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13 September 2017


SA’s economic performance continues to fluctuate following poor September performance – BankservAfrica

Seesaw economic performance continues

 

The BankservAfrica Economic Transaction Index (BETI) for September highlights the continuing fluctuation of the South African economy after economic transactions in the overall payment system declined 0,7% after a very strong increase of 1,5% in August.

“The contrasting performances between August and September are worrisome for economic actors, as planning in a volatile economy are not just difficult, but near impossible,” says Mike Schüssler, Chief Economist at Economists dotcoza.

The BETI, which gives an economy-wide view of activity across South Africa, indicates that the continued economic volatility continues to hamper investor confidence.

Schüssler points out that the near constant declines and increases each month highlight that the economy is in uncertain waters. “While the declines are a little smaller than before and the increases are becoming larger, the total lack of direction over the last three years leaves doubt over whether the economy will recover in the near term.”

The change between the August and September BETI was the sharpest decline since May this year, whereas, the August increase over July was the highest and strongest since October 2015.

However, at 0,9% the BETI is still up compared with September last year, reminiscent to the GDP growth in 2016.

Schüssler highlights that quarterly growth remains positive overall, however, “the poor performance noted in September dropped the current quarter-on-quarter growth from 1,9% to 0,6%”. Despite the poor performance last month, he points out that the yearly and quarterly changes have both improved for three consecutive months. “The small positive trend must surely leave the door open to some hope in an economic recovery,” he avers.

The average size of the economic transactions stands at only R8 205, one of the lowest transaction figures in recent history. “While there are more transactions in the economy, the value of these transactions are declining, even in nominal terms. This may be one sign that business role players are more cautious than before and highlights the uncertainty in the economy at present,” concludes Schüssler.

 




“The contrasting performances between August and September are worrisome for economic actors, as planning in a volatile economy are not just difficult, but near impossible," says Mike Schussler, Economist

Graph 1: The BETI and the SARB coincident Indicator

Source: BankservAfrica and Economists dotcoza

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Mike Schüssler has his sayMarket insights from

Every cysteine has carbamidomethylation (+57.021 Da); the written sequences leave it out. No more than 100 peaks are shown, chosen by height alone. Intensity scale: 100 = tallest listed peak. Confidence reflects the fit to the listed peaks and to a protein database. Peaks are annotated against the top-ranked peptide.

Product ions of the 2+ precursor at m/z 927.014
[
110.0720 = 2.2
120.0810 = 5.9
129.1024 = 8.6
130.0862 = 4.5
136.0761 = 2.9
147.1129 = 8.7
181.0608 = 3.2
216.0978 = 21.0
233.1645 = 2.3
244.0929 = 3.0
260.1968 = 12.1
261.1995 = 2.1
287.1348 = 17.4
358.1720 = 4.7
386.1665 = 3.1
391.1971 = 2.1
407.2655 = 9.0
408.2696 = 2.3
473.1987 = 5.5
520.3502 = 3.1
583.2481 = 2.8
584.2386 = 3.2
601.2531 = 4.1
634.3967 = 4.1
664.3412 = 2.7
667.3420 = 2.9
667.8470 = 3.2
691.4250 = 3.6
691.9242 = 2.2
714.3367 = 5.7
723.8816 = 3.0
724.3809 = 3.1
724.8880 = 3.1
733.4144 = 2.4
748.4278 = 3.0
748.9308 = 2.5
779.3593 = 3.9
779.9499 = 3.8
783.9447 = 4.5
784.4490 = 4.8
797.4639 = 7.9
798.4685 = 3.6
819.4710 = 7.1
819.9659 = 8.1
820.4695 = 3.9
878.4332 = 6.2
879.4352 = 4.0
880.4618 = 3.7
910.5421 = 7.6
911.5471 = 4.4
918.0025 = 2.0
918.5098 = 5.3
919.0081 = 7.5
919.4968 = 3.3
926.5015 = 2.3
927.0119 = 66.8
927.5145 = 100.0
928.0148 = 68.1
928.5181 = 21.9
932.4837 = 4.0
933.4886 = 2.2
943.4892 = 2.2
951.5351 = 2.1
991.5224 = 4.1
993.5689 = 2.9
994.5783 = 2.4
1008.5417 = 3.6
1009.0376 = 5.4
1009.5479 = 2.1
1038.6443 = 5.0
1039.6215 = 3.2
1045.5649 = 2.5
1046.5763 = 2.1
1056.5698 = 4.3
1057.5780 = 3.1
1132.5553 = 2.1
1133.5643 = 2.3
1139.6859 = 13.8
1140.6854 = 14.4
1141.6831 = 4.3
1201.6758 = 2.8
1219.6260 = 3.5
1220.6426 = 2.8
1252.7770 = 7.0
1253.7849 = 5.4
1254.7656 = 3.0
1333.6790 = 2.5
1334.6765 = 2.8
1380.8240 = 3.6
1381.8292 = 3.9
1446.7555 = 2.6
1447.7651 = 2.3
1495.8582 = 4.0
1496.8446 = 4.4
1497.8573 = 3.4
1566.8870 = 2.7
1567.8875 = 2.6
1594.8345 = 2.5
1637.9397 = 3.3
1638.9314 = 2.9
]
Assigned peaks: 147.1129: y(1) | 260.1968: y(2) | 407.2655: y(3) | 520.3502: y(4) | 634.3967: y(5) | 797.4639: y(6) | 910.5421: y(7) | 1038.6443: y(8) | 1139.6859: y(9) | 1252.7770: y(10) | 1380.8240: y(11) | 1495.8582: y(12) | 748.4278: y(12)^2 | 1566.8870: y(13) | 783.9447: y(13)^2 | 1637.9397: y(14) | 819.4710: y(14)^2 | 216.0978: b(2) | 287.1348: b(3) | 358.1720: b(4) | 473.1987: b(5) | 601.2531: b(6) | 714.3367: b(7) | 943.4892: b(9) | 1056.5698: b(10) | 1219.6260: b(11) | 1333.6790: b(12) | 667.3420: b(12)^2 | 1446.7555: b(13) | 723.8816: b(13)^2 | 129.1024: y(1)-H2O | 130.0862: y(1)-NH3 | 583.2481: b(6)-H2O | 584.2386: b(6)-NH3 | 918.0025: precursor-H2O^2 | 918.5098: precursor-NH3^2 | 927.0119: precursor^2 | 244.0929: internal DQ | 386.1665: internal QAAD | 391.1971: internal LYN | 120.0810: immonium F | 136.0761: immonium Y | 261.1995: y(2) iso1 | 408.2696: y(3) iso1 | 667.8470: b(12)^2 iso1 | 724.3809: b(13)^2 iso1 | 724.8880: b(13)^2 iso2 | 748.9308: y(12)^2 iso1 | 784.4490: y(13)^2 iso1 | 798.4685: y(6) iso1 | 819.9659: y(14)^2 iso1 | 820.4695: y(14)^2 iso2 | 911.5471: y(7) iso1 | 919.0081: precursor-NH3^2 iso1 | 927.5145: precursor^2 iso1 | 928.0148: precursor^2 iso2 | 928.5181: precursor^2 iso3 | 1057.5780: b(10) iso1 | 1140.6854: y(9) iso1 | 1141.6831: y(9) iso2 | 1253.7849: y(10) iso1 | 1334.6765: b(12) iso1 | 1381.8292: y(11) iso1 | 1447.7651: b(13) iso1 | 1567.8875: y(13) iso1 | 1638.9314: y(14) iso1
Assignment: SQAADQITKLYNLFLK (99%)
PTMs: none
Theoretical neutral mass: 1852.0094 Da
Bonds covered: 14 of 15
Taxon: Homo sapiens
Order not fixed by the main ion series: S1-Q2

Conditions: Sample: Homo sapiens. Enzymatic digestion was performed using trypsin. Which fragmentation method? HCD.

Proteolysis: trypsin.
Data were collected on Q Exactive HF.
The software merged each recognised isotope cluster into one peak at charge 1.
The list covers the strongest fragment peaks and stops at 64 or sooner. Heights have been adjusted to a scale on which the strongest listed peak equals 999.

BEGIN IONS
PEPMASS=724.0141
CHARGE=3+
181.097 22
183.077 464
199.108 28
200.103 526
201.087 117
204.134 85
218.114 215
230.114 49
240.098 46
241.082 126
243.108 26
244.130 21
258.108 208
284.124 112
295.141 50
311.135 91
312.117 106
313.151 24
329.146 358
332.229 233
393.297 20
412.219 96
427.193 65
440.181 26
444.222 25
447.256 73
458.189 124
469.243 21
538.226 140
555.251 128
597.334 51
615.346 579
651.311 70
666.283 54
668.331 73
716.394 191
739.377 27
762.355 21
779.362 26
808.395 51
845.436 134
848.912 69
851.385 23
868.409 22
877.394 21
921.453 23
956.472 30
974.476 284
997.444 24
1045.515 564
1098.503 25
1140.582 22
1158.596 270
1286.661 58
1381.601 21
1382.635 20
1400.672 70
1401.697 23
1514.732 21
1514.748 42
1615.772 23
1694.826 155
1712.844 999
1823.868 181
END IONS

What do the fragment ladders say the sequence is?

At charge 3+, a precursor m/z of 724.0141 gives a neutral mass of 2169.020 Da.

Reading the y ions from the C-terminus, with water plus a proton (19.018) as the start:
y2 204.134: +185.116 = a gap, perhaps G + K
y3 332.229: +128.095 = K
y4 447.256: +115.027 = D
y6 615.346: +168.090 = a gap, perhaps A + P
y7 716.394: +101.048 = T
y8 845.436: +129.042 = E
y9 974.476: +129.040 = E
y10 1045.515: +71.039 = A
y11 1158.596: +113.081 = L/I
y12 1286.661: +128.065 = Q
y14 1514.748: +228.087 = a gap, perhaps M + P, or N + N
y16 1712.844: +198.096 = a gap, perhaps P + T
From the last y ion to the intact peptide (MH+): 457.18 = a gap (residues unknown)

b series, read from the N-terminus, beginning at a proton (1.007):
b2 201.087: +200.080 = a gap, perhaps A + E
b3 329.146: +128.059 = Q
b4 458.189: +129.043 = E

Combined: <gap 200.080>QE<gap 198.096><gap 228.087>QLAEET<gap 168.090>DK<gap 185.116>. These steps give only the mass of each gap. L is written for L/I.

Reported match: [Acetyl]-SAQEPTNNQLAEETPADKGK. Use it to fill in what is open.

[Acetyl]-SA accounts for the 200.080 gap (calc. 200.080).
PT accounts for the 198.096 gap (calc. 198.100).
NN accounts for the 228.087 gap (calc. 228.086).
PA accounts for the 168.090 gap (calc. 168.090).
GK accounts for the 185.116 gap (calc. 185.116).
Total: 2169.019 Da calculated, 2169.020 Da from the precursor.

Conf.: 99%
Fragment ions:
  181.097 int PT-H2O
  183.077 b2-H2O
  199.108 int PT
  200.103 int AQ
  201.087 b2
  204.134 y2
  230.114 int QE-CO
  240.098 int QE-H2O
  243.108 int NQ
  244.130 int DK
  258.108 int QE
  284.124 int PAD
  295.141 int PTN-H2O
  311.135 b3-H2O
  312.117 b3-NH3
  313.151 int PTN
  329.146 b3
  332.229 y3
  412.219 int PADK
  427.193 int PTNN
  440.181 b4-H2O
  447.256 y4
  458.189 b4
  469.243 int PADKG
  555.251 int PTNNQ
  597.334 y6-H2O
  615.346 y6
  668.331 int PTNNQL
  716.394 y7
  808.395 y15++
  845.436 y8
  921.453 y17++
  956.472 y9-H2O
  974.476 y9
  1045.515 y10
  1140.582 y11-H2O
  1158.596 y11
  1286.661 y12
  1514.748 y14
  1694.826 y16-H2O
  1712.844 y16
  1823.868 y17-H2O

Mike Schüssler
Well-known economist Mike Schüssler has partnered with BankservAfrica and analyses our payment information.  Read his report for further commentary:
 

The BETI has a very good correlation with the SARB’s co-incident indicator and has an R squared of 0.95256 with no lag, coming out up to four months ahead of the co-incident indicator. (An R squared of 1 would be perfect.) The level of significance using the F distribution is higher than 97% confidence level.

The Durbin-Watson is 0.5333 which indicates that the BETI is a very good indicator of the current level of economic activity. Data dating back to the beginning of 2002 has been tested and it is believed that the BETI is a robust indicator of current economic activity.

The BETI was also tested against both overall GDP and GDP excluding agriculture. Excluding agriculture, it has an R squared of 0.97078 with GDP lagged by one quarter.

The significance of this data would be in excess of 95% and the Durbin-Watson is 0.63. (F statistic here is over 543 which, on some tables, indicate about 96% significance.)

With general GDP the BETI has a 0.9703 R squared and an even better F statistic, and a Durbin-Watson of 0.66. Again the BETI is ahead of GDP with one quarter.

The BETI is designed as an early economic scorecard which will give an overall trend in economic activity in the near term. It indicates that the economy is growing, but probably only around 3% on a year ago basis and gives us an economic scoreboard well before other data can. It is reliable and will in the future be a very important statistic on the economic release calendar.

The BETI is released on a regular basis, about ten days after month end and gives South Africans an insight into GDP growth levels.